Published January 9, 2019 on Linkedin

Is China a ticking debt time bomb or is there something we don’t know about China?

A September 17, 2018 Bloomberg article by Enda Curran suggested that China may be a ticking debt bomb. Curran wrote: “To doomsayers, China’s $34 trillion pile of public and private debt is an explosive threat to the global economy. Or maybe it’s just a manageable byproduct of the boom that created the world’s second-biggest economy.”

China’s $34 trillion in debt (which is now 266% of China’s GDP) is eclipsed by the $70 trillion of total debt outstanding (based on Federal Reserve statistics for 2ndQ 2018) in the US (which is 363% of the US GDP). Canada has the same total debt to GDP ratio as the US.

While on the surface China’s debt situation seems problematic, one must study China’s monetary history more closely to understand why it differs from the US and in fact all Western nations.

Most Westerners have no idea about what actually makes China tick nor about its monetary policies and history. Few have studied the importance of China’s adoption of the financial policies and wisdom of American President, Abraham Lincoln, following the end of the Qing dynasty (1644 to 1912); Qing means ‘happiness’ in Chinese. China is the longest surviving civilization in the world and presumably is smart enough to last another 100 or more years during an economic era defined as Xiaokang — a 3,000-year old Confucian term that literally means ‘well-being’ or a “basically well-off” society.

Since 1979, Xiaokang has been China’s economic philosophy for its economic modernization. I had the pleasure of advising China between 2003-2006 in the development of Xiaokang indicators of progress for its major cities.

The original goal for a Xiaokang economy in 1979 was to achieve a GDP per capita of $US4,000. Today China’s per capita GDP is over $8,000 a far cry from US GDP per capita of $62,500 and median household income of $62,175. China has a long way to go to achieve the same level of GDP per capita as the US, Canada and European nations but does it need to achieve the goals of a genuine well-being economy?

Moreover, is China’s debt problem a serious existential threat to China or the world or is there something missing from this picture? I believe China will actually survive the forthcoming global financial Armageddon when the national debt cancers all begin to explode. Why?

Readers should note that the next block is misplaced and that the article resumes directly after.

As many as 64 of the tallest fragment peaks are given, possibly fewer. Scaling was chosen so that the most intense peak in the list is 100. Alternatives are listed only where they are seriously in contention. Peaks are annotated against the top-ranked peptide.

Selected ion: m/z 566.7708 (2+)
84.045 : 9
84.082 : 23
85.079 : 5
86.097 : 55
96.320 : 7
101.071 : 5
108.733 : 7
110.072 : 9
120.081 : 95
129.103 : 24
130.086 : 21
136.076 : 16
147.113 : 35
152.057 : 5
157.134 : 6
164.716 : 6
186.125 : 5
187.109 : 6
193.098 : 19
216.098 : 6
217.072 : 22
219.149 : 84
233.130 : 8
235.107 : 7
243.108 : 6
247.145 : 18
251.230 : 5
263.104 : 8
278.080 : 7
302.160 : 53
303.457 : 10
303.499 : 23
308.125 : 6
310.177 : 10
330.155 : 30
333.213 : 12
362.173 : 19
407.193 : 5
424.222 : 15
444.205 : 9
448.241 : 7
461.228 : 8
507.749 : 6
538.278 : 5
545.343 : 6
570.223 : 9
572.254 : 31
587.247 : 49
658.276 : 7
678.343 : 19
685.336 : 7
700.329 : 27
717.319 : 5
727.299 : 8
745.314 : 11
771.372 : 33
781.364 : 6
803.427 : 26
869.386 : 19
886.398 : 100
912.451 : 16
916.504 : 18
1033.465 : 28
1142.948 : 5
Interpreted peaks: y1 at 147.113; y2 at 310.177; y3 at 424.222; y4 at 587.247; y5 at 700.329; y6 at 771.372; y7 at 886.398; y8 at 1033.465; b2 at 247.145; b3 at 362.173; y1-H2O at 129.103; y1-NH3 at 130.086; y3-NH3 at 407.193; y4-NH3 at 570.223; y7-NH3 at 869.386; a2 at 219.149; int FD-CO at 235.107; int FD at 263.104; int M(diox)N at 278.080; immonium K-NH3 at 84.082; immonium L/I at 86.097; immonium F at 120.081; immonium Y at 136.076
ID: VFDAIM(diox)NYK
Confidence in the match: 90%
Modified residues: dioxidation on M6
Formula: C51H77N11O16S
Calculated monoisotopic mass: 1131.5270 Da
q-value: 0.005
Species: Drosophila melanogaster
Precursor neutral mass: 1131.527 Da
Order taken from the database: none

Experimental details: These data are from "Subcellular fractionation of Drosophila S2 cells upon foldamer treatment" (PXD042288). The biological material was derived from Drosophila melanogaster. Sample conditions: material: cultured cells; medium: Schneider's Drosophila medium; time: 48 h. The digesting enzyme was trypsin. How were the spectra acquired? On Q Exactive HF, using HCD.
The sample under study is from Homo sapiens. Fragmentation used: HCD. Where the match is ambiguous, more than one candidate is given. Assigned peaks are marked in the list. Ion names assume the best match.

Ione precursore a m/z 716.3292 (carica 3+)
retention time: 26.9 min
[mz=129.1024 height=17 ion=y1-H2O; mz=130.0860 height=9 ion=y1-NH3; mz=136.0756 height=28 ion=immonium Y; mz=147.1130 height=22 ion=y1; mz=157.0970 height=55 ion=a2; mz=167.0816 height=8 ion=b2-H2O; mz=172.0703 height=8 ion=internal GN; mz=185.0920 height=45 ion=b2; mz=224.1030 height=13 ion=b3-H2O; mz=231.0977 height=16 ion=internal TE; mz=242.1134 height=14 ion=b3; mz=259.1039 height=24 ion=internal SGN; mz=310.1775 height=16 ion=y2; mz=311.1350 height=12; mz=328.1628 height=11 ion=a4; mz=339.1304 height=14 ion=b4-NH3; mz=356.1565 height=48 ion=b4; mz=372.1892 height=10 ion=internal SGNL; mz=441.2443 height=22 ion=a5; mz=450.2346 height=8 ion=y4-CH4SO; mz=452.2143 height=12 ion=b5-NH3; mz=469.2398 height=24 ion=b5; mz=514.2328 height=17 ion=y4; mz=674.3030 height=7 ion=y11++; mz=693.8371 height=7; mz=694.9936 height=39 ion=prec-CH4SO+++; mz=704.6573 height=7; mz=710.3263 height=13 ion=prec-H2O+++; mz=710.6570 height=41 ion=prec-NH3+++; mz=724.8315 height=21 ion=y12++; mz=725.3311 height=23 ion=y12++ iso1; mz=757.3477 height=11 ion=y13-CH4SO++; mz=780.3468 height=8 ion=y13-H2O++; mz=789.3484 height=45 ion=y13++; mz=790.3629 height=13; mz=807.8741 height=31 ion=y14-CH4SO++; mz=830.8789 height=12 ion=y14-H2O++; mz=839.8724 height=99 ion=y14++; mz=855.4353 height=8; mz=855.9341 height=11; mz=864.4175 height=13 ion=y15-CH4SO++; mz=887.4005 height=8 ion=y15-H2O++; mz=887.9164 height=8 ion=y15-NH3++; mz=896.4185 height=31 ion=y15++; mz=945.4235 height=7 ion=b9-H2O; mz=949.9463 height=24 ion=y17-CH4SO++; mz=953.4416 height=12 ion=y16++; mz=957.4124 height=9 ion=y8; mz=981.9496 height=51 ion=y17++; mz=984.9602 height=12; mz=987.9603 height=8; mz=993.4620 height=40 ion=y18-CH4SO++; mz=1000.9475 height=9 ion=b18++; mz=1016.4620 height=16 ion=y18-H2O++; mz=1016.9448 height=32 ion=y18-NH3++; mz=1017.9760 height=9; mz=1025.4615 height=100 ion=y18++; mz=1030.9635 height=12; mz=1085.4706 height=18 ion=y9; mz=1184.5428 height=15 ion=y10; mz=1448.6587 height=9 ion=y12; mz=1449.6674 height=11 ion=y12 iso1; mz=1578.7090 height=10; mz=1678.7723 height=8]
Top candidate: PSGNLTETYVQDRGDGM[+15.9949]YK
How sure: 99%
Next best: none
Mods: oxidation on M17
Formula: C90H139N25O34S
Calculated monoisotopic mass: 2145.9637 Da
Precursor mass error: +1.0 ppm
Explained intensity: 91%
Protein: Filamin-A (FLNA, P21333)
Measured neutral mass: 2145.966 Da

American author and public banking expert, Ellen Brown (The Web of Debt and the Public Bank Solution), revealed to me that China’s unique advantage is that long ago (at the end of the Qing dynasty in 1912) adopted the monetary policies of the President Abraham Lincoln.

Lincoln argued that “The Government should create, issue, and circulate all the currency and credits needed to satisfy the spending power of the Government and the buying power of consumers. By the adoption of these principles, the taxpayers will be saved immense sums of interest. Money will cease to be master and become the servant of humanity.”(1861)

Lincoln issued the ‘Greenbacks’ – a national currency issued by the government to help pay for the Civil War effort. This resulted in millions in cost savings avoiding the 24-36% interest charges the New York banks would have charged on their loans. Lincoln also began to take back control over money creation from the dominance of private banks.

What most economists in the West do not comprehend is how China’s adoption of Lincoln’s model for monetary sovereignty may leave China standing alone when the global debt game of musical chairs ends. China appears to have the competitive advantage in terms of economic and financial strategies. It was Sun Yat-sen (the founding father of the Republic of China who ended the Qing dynasty) who first adopted Lincoln’s monetary policy ideas; these policies were maintained and even strengthened by Mao Zedong and the communists.

What does this mean?

China, like Japan but to a lesser extent, has a sovereign monetary system meaning that the central (public) bank has the power to create money (credit) without any cost (interest) to the citizens. On the other hand virtually every other country, including US, Britain, Canada, European and most other nations, rely completely on private-bank created debt money. Today in Britain, the US and Canada, private banks create nearly 98% of all new money in the form of debt. The consequences of ceding power over money creation to private corporations is significant.